Since ’95, Brooklyn, New York’s Talib Kweli has been developing a musical vehicle to launch social awareness into the minds of the masses. He recently said a few words about music past and the recent release of his fifth studio album, Prisoner of Conscious. Read the rest of this entry
We all have a purpose for being here. Those of us whose talents are discovered much earlier than others are often referred to as prodigies. For others, the true nature of our calling can come from over-looked sources at the most unexpected of times. Brentwood, Long Island’s Erick Sermon, one half of the pioneer group EPMD, had plenty going well for him. With a successful group and solo recording career, a long list of accolades and a steady schedule of music projects to complete, the future appeared to be headed right where anyone would expect. It all changed one day in November of 2011. Erick had suffered a heart attack that caught many of his family, friends and fans by surprise. We recently caught up with The Green-Eyed Bandit at his home studio and talked about his new view on life, his medical scare and the need for variety in the culture we all know and love called Hip Hop. Read the rest of this entry
Off of the City Of God mixtape Fred takes the story from the pavement to the oceans.
Scram and Smokestack link up to create this latest visual. Read our exclusive interview with Scram Here.
Words by Drew Spence
attended the New Jersey Golden State Film Festival for the premier of I Want My Name Back, a documentary by Roger Paradiso profiling the early years and recent history of The Sugarhill Gang. This is a film you need to see because it gives us the back-story to what may be the most important song in the history of Rap music. “Rapper’s Delight” gave us the single lyric that every person has at least said once. Read the rest of this entry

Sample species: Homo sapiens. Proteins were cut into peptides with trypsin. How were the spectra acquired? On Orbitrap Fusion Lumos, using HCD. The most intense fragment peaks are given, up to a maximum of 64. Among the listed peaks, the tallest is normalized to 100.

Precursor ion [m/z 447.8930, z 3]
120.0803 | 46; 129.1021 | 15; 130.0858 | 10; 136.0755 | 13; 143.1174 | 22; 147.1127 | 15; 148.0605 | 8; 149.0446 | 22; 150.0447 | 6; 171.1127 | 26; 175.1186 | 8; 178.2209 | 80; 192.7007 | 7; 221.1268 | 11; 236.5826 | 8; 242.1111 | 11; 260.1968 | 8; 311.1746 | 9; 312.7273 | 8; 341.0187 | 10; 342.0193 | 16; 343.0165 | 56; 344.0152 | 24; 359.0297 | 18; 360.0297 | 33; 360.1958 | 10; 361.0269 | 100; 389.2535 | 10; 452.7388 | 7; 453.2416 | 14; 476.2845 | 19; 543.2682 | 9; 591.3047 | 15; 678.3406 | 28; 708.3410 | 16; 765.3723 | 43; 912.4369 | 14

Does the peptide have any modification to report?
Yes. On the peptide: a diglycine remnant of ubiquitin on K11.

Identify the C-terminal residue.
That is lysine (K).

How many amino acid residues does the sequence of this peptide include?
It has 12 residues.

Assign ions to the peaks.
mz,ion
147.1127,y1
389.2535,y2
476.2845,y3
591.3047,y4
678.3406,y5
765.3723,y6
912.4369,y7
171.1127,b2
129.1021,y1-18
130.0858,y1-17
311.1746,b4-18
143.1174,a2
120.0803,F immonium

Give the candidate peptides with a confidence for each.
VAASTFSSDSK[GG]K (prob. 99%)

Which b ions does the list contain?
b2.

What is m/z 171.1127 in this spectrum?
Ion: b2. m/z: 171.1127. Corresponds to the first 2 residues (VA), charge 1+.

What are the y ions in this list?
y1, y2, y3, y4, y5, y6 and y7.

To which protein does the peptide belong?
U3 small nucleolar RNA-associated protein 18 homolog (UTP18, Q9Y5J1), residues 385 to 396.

Scram and Swigga get busy with the flow over Marvin Gaye’s “I Want You”. Read our exclusive interview with Scram Here.
From Season 2
In the Terminator films, Jon Connor was the leader of the human resistance group whose mission was to terminate the self-aware, artificially intelligent machines. As Hip-Hop enthusiasts, we constantly find ourselves in a battle to preserve and promote authentic culture and music. All Varsity Entertainment’s artist is here for similar reasons. We chopped it up with the young homie who’s been consistently buzzing on the mixtape circuit and preparing to drop more of what his fans have been waiting for. It”s Jon Connor, “The People’s Rapper”.
Words by Will Loiseau
Can you remember the first rhyme you wrote that impressed your friends?
I had friends who used to battle every day on the bus in elementary school. They would pass it over to me and I told them I couldn’t rap. I remember I went home and wrote two bars and made up my mind that I would spit them the next day. The following day, on schedule they passed a turn over to me and when I spit my bars the whole bus went crazy. I was like eleven or twelve and from then on it was on. I liked being able to make people feel some type of way with words. From that point the kids started waiting for me to get on the bus and hear what I had to say in the cypher. There’s no better feeling than that. Read the rest of this entry
Man of Many Hats
New Rochelle, NY’s Scram Jones has made music for more than a few familiar names in the music industry. On the flip side, he’s also shared the microphone with some legendary rhyme slingers you might have heard of. What many don’t know is that this noble student of Hip Hop’s periodic table honed his skills through DJ battles. Bitten by the bug he didn’t stop there continuing on a journey to create a one man band. Degrees in audio engineering and sociology help him to study his audience and provide sonic solutions. We talked with the versatile record spinner/producer/emcee and asked him, what’s next?
Words by T. Smokestack
Tell me about the first time you performed live as a rapper. Where was it? What was the crowd reaction? Did you have a record out at the time?
Scram Jones: First time I performed live as a rapper was at a show at Ithaca College (Ithaca, NY) – I had my boys on stage and basically rapped to them- lol – I wasn’t ready yet to face the crowd – and I think I screamed my lyrics-lol! Later, I learned to connect with the crowd, command my voice and use breath control. I had some records on Napster out at the time and a demo floating around but no big records. It still was cool cuz I had a band on stage with me and turntables so I made up for it by scratching with band…this was 99! Read the rest of this entry
The keys to better health are in your hands! Get up and ride out.
Words by Soundoff
Writing, recording, performing, shooting videos, interviews and enduring a rigorous tour schedule. Sound exhausting? Well, being a rapper these days is sort of like playing a sport. In order to excite fans at a show or last any decent amount of time as an artist in show-business, health must become a focus. Read the rest of this entry